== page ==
Suffering and cosmopolitan ethics in plays by debbie tucker green
What is it about?
debbie tucker green’s theatre can be seen as a reaction to the state of heightened mobility in a globalised world in which social problems can no longer be contained locally but inevitably register globally and vice versa. Her plays that move remote suffering to the centre of attention qualify as cosmopolitan for two reasons: Not only do they address such suffering by making use of globally diverse settings, but they also express cosmopolitanism’s belief in an undeniable responsibility for the other that connects all humankind. Devices such as cross-racial casting or the use of universally familiar constellations like the family are used to lend mobility to the abstract hardships of remote others, allowing them to intrude into the familiar world of the audience’s concrete experience. Implicitly, this entails the demand to accept responsibility for and, eventually, take action against global suffering, which is the core of any cosmopolitan ethics.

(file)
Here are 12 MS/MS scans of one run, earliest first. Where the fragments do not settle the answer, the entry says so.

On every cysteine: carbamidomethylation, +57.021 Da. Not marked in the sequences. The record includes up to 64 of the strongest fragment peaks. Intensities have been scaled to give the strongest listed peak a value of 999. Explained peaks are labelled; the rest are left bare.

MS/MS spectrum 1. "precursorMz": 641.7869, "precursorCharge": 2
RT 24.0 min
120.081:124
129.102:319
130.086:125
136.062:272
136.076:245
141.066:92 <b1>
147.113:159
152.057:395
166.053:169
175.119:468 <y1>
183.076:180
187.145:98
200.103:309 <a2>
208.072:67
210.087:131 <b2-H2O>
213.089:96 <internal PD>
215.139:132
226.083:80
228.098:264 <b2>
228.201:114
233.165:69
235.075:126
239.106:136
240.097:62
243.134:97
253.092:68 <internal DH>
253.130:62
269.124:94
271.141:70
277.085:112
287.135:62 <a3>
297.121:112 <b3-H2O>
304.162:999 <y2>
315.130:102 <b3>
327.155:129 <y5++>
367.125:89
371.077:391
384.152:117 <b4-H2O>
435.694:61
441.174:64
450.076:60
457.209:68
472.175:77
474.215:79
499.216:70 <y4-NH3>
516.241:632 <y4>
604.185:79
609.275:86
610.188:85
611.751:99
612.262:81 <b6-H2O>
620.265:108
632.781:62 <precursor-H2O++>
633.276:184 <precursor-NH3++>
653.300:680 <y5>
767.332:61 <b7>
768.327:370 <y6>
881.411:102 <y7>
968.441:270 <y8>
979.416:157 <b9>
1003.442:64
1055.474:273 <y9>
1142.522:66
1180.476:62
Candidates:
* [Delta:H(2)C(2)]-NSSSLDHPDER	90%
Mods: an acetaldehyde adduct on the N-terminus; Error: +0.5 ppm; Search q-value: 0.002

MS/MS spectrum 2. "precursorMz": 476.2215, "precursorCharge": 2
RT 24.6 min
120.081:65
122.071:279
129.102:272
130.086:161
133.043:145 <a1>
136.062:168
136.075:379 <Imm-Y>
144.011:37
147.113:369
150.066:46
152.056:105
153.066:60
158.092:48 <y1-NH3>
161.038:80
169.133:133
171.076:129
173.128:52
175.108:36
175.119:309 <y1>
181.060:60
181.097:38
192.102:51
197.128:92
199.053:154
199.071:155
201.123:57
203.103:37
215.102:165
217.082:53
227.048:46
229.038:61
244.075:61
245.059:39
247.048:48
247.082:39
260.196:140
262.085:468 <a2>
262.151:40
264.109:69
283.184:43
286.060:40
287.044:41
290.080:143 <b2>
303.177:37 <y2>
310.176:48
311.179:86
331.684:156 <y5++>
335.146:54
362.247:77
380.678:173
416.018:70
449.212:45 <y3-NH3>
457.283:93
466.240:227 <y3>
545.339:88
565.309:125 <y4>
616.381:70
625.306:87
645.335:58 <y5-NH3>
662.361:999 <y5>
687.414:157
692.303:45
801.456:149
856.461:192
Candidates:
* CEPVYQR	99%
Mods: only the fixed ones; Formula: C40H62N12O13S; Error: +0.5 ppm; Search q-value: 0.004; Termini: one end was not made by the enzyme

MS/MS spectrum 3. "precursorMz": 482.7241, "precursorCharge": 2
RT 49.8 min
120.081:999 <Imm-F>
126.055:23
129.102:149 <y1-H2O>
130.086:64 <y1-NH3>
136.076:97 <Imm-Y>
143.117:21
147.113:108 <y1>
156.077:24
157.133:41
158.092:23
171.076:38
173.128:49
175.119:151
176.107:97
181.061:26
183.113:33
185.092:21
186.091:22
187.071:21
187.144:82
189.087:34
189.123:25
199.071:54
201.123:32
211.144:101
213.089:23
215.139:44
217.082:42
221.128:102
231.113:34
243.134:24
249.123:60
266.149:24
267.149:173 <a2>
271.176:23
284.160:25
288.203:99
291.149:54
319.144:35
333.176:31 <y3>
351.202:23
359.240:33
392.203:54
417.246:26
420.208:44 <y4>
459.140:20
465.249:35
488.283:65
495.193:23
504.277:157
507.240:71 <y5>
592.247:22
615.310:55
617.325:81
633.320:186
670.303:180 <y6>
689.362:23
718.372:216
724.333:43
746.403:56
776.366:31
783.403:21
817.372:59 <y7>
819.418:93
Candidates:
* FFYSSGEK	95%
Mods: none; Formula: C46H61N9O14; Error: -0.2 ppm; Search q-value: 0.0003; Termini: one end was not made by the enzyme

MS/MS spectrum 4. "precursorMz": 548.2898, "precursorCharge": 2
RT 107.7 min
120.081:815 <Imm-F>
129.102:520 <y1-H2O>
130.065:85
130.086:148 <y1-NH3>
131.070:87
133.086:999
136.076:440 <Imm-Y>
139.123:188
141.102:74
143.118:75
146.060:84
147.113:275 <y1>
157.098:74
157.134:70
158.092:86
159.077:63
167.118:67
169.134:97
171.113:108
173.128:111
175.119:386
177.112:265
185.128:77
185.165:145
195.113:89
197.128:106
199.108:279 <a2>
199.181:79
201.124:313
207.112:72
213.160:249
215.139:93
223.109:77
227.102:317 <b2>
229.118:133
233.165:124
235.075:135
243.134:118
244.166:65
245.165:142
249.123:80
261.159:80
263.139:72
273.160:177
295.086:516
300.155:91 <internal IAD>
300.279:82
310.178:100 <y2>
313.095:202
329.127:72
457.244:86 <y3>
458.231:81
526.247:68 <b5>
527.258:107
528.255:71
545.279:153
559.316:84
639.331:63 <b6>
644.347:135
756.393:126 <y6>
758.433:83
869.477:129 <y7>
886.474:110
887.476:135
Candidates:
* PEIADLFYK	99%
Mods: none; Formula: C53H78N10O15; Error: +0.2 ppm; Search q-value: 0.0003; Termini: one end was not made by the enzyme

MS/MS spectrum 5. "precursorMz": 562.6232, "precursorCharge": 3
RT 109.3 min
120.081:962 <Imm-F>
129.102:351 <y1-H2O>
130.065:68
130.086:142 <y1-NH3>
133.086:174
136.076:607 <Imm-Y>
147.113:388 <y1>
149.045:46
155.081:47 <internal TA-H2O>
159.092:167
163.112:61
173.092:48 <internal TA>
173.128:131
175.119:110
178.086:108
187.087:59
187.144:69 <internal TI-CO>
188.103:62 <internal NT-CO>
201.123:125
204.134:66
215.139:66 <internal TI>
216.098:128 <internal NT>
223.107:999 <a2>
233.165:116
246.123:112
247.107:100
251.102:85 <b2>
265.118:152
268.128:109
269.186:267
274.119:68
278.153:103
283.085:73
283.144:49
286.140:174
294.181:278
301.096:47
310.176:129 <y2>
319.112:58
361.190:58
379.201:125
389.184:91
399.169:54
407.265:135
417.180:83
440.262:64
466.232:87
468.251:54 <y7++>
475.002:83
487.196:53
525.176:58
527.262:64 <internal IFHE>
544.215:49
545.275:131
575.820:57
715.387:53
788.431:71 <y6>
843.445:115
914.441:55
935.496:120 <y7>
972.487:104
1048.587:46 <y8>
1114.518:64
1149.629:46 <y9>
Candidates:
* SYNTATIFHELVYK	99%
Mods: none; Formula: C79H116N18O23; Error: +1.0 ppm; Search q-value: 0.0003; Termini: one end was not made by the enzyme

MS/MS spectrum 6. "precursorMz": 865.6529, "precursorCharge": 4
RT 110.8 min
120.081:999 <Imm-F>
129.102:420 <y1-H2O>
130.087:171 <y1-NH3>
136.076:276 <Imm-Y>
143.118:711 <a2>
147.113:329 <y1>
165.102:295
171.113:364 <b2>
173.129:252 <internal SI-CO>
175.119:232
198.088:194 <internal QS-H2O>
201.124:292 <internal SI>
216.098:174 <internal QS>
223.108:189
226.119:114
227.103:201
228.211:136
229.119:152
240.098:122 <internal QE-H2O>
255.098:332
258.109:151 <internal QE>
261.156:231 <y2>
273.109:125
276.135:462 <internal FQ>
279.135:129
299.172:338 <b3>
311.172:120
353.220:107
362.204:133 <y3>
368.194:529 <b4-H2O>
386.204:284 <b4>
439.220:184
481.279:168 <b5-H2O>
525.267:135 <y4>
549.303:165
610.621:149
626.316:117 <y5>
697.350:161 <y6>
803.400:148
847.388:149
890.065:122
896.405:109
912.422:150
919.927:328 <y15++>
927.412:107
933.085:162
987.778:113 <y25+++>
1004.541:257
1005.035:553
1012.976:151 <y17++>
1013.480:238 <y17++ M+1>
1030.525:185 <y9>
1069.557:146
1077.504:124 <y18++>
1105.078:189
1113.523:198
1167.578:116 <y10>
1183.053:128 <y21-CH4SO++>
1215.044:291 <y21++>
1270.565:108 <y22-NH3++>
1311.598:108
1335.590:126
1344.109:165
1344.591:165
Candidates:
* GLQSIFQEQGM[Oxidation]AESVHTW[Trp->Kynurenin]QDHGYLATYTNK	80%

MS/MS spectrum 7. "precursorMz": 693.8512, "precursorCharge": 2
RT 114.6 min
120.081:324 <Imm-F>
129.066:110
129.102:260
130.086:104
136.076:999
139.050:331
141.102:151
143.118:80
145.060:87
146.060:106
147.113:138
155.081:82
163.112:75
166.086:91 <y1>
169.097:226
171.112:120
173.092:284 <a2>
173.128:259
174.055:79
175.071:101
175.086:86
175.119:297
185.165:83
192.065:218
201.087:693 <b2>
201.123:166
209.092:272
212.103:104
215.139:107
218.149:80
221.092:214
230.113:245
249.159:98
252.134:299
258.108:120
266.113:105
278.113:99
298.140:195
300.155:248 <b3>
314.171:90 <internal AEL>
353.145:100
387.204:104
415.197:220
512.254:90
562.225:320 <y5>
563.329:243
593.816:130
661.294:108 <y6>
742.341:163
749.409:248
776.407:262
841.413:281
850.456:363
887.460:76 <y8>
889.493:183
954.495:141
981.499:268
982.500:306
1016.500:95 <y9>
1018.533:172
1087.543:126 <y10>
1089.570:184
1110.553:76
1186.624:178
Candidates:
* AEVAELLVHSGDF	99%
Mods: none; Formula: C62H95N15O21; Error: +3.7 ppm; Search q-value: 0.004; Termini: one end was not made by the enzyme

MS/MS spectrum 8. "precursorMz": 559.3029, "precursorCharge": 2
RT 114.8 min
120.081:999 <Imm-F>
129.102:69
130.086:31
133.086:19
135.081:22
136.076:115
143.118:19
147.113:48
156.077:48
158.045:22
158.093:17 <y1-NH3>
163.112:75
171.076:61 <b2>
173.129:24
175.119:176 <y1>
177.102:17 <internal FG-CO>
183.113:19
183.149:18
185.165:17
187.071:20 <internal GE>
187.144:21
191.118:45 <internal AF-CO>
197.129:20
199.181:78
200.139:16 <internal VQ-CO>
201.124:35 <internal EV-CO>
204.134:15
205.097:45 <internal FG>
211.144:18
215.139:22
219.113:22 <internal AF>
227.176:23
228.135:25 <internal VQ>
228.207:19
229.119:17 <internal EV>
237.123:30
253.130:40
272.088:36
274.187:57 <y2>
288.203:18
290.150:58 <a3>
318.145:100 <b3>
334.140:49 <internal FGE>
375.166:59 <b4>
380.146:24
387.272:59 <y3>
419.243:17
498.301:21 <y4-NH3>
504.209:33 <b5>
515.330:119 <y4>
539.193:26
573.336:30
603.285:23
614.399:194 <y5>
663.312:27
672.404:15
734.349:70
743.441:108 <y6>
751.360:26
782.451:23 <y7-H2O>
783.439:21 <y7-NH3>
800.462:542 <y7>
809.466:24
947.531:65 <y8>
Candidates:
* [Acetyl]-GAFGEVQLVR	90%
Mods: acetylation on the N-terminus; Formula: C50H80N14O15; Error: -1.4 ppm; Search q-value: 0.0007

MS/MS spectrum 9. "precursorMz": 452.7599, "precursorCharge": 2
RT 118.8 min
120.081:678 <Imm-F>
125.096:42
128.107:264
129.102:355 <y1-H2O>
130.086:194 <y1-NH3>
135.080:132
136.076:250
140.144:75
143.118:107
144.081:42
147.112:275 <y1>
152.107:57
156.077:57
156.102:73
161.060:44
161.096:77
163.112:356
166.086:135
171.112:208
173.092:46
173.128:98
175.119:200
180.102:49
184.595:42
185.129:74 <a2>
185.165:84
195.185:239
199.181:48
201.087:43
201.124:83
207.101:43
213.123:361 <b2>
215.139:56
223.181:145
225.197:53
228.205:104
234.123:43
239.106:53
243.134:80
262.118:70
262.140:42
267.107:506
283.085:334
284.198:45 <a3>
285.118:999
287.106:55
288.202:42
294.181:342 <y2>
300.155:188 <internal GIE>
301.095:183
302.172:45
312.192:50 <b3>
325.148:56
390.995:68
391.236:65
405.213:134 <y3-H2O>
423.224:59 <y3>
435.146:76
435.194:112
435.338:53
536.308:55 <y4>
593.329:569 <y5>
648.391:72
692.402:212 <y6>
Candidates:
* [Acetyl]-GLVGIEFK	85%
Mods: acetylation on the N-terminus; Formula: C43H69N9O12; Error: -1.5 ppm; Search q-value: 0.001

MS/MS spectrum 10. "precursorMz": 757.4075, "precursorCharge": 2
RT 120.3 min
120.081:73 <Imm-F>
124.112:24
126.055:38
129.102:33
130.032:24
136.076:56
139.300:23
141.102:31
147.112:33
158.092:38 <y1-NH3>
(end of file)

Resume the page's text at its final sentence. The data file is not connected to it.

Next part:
Why is it important?
This essay contributes to approaches that understand literature, and theatre in particular, as a medium to address and discuss issues of political and ethical relevance in a way that makes them accessible not only intellectually but also emotionally. It attempts to place tucker green’s plays within a broader, global, or cosmopolitan, scope without disavowing the particular importance of black rights and women’s rights that has been the focus of attention of much of the existing research into tucker green’s work.
The following have contributed to this page: Dr. Korbinian Stöckl and Martin Riedelsheimer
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